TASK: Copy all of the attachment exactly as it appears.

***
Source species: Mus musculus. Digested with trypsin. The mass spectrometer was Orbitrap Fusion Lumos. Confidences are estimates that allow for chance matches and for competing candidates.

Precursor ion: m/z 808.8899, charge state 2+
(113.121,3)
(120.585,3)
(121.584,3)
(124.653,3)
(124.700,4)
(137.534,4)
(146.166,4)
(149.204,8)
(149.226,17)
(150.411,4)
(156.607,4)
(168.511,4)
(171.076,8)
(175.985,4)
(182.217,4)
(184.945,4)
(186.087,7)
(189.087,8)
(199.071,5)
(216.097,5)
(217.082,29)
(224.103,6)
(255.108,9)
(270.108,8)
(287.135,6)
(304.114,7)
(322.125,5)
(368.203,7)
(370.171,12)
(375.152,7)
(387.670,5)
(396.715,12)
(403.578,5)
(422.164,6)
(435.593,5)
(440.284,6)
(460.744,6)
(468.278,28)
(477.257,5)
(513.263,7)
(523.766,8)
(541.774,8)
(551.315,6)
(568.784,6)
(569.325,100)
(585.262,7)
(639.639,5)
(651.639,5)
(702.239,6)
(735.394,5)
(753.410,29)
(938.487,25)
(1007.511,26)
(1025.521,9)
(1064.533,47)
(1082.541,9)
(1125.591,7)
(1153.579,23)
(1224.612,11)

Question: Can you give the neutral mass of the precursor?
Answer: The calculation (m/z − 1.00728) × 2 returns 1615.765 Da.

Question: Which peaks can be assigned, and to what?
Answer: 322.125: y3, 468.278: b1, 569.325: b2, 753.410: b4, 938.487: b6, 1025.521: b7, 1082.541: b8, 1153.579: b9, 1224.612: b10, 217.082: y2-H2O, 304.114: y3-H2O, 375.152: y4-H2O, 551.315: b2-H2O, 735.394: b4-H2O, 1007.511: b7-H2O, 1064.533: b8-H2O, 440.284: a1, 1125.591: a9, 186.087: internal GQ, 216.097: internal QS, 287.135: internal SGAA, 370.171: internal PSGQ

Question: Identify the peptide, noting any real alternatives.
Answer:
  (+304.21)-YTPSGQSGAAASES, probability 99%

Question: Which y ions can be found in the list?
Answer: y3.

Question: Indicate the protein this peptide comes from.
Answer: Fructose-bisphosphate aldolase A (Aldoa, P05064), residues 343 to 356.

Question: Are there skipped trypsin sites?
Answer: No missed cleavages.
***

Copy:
Source species: Mus musculus. Digested with trypsin. The mass spectrometer was Orbitrap Fusion Lumos. Confidences are estimates that allow for chance matches and for competing candidates.

Precursor ion: m/z 808.8899, charge state 2+
(113.121,3)
(120.585,3)
(121.584,3)
(124.653,3)
(124.700,4)
(137.534,4)
(146.166,4)
(149.204,8)
(149.226,17)
(150.411,4)
(156.607,4)
(168.511,4)
(171.076,8)
(175.985,4)
(182.217,4)
(184.945,4)
(186.087,7)
(189.087,8)
(199.071,5)
(216.097,5)
(217.082,29)
(224.103,6)
(255.108,9)
(270.108,8)
(287.135,6)
(304.114,7)
(322.125,5)
(368.203,7)
(370.171,12)
(375.152,7)
(387.670,5)
(396.715,12)
(403.578,5)
(422.164,6)
(435.593,5)
(440.284,6)
(460.744,6)
(468.278,28)
(477.257,5)
(513.263,7)
(523.766,8)
(541.774,8)
(551.315,6)
(568.784,6)
(569.325,100)
(585.262,7)
(639.639,5)
(651.639,5)
(702.239,6)
(735.394,5)
(753.410,29)
(938.487,25)
(1007.511,26)
(1025.521,9)
(1064.533,47)
(1082.541,9)
(1125.591,7)
(1153.579,23)
(1224.612,11)

Question: Can you give the neutral mass of the precursor?
Answer: The calculation (m/z − 1.00728) × 2 returns 1615.765 Da.

Question: Which peaks can be assigned, and to what?
Answer: 322.125: y3, 468.278: b1, 569.325: b2, 753.410: b4, 938.487: b6, 1025.521: b7, 1082.541: b8, 1153.579: b9, 1224.612: b10, 217.082: y2-H2O, 304.114: y3-H2O, 375.152: y4-H2O, 551.315: b2-H2O, 735.394: b4-H2O, 1007.511: b7-H2O, 1064.533: b8-H2O, 440.284: a1, 1125.591: a9, 186.087: internal GQ, 216.097: internal QS, 287.135: internal SGAA, 370.171: internal PSGQ

Question: Identify the peptide, noting any real alternatives.
Answer:
  (+304.21)-YTPSGQSGAAASES, probability 99%

Question: Which y ions can be found in the list?
Answer: y3.

Question: Indicate the protein this peptide comes from.
Answer: Fructose-bisphosphate aldolase A (Aldoa, P05064), residues 343 to 356.

Question: Are there skipped trypsin sites?
Answer: No missed cleavages.